Malaysia: Water supply issues could remain critical until September

KRISTY INUS New Straits Times 22 Apr 16;

TUARAN: Water supply issue could still be critical in certain areas in the country until September due to the coming southwest monsoon season.

Science, Technology and Innovation Minister Datuk Seri Madius Tangau said the El Nino phenomenon is expected to dissipate by June, but the new monsoon season which happens annually from May to September is known to be the dry season.

Speaking to reporters after a National Science Centre programme at Tamparuli here, he said areas known to suffer water level issues at catchments are the Telibong and Penampang districts in Sabah, while Perlis and Kedah in the Peninsular are the ones at critical level.

He said cloud seedling operations at selected places nationwide would be continued from time to time as long as there are no technical issues.

However, he said there is a low chance of success of in water catchment levels from the rain harvesting activities.

Penang Chief Minister calls for more drastic action to combat water crisis
Today Online 23 Apr 16;

KUALA LUMPUR — Penang Chief Minister Lim Guan Eng (picture) yesterday called on Malaysia’s Deputy Prime Minister, Mr Ahmad Zahid Hamidi, to hold an emergency National Water Resources Council (MSAN) meeting to help avert a looming water crisis in four northern Malaysian states due to the ongoing drought.

In a letter addressed to Mr Zahid, who chairs the council, Mr Lim suggested irrigation activities be halted to optimise dam water usage and to intensify cloud-seeding efforts in the northern peninsular region.

“As we know, the Super El Nino phenomenon has prolonged the dry season more than three months. Rain in the area for the month of April 2016 is much less than that recorded in 2015, whereby it has dropped by 70 per cent,” said Mr Lim in the letter. “Because of that, water storage of dams in the northern states is dropping fast and approaching critical levels.”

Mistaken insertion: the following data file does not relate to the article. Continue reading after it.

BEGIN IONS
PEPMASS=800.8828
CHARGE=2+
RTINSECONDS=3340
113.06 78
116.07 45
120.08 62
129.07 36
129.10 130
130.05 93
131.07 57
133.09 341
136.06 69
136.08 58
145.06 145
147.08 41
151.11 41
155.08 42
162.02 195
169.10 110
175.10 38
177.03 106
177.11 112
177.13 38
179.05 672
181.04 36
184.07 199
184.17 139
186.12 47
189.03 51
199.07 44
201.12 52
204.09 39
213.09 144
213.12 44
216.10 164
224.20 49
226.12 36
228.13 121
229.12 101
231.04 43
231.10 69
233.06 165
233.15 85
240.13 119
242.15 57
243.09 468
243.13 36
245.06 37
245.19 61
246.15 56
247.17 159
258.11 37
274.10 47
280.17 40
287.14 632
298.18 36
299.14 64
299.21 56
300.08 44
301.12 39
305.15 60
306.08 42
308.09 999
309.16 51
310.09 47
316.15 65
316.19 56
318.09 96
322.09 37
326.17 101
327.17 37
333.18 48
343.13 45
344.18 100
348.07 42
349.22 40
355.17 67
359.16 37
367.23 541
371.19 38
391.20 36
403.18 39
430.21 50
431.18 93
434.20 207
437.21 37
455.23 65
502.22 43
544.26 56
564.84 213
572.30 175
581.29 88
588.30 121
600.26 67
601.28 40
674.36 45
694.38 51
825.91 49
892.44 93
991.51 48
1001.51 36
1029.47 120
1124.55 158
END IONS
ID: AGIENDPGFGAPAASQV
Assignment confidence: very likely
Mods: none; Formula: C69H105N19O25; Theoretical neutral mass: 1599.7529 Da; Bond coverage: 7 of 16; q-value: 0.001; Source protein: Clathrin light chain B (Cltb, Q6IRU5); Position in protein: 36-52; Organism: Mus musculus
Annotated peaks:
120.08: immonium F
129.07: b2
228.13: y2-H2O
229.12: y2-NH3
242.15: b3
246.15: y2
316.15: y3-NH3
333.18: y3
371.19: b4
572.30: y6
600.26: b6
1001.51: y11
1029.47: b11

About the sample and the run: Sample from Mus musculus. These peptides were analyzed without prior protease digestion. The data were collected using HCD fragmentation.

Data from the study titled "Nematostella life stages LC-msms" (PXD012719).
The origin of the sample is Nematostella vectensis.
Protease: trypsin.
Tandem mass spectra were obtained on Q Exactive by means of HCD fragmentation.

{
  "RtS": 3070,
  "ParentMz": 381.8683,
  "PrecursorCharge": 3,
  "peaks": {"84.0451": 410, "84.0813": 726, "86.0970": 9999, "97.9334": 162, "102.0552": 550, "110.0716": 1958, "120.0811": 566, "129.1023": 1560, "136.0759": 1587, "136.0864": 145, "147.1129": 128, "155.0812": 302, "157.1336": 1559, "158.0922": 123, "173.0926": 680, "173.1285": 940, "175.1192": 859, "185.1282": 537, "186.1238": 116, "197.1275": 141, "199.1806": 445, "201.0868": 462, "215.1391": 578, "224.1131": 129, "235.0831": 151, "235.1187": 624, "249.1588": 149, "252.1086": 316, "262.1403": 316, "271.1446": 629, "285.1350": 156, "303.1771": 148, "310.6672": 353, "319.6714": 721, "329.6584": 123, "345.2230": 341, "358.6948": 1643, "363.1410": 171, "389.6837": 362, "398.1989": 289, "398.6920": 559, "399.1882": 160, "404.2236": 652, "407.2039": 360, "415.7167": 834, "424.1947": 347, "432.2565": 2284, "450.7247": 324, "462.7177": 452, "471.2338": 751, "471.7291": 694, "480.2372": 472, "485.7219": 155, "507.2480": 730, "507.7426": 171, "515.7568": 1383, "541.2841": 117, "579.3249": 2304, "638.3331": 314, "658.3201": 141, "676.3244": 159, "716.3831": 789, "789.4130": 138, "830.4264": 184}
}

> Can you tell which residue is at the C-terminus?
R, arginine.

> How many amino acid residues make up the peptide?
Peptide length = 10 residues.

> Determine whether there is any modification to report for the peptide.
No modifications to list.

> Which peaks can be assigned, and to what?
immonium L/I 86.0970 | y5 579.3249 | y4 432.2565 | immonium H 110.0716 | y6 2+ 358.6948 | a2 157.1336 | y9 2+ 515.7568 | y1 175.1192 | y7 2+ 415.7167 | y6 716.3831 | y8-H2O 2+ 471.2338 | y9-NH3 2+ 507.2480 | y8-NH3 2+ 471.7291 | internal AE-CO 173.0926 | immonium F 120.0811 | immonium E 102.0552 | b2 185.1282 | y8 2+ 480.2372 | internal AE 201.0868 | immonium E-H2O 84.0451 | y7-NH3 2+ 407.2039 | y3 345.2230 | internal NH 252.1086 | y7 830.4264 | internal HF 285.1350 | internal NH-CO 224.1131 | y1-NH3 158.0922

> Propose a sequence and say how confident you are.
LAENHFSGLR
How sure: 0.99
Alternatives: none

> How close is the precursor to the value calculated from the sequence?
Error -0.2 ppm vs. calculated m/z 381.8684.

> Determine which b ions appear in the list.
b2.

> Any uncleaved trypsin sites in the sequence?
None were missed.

Malaysia, especially its northern states of Perlis, Kedah, Penang and Perak, has been enveloped in a sweltering heatwave — affecting up to four million people — resulting in the temporary closure of schools, as well as slowing vegetable production, leading to price hikes.

Paddy fields, and durian and rubber plantations have also been affected by the severe temperatures, and water levels at dams and water treatment plants have been decreasing.

The drought has forced some states, such as Perlis and Johor, to impose water rationing, but Penang has yet to do so.

Mr Lim said yesterday that based on reports, the Muda and Beris dams, which supply water to both Kedah and Penang, can last only 30 days, while the Malaysian Meteorological Department predicted El Nino is going to last until June.

“Therefore, we call on your intervention, as the chairman of MSAN, to avoid a crisis from happening that will become a burden and an inconvenience to the people in their daily activities and businesses in the area,” he added, referring to Mr Zahid.

Penang State Health, Agriculture, Agro-based and Rural Development Committee chairman Afif Bahardin said the meteorological department had already started cloud-seeding operations in the northern region.

“Penang has even offered to fund the cloud seeding and for it (to) be done in Kedah because it’s the water basin of the north, but eventually the meteorological department did it with their own funding,” he said.

In Selangor, Chief Minister Azmin Ali assured residents yesterday that proactive measures were being taken to prevent water shortages, after a Member of Parliament warned on Tuesday that the Klang Valley — which includes Malaysia’s capital Kuala Lumpur, the country’s administrative capital of Putrajaya and much of Selangor — could face a crisis in 43 days if the state’s water reserves drop below the critical level of 40 per cent.

Mr Azmin said the state is monitoring dam water levels and will increase the frequency of clouding-seeding exercises, if there is a need.

“We have taken some proactive measures with Horas (hybrid off-river augmentation system) and also cloud seeding, which we have embarked for the last few months,” he said, in reference to the storm-water harvesting system. “And if there is necessity to increase the number of flights for the cloud seeding, we will do so.”

He added that the matter was discussed during the state’s Economic Action Council meeting on Thursday.

“It was one of the issues that we deliberated, and we are monitoring closely all our dams and rivers in Selangor.” MALAY MAIL ONLINE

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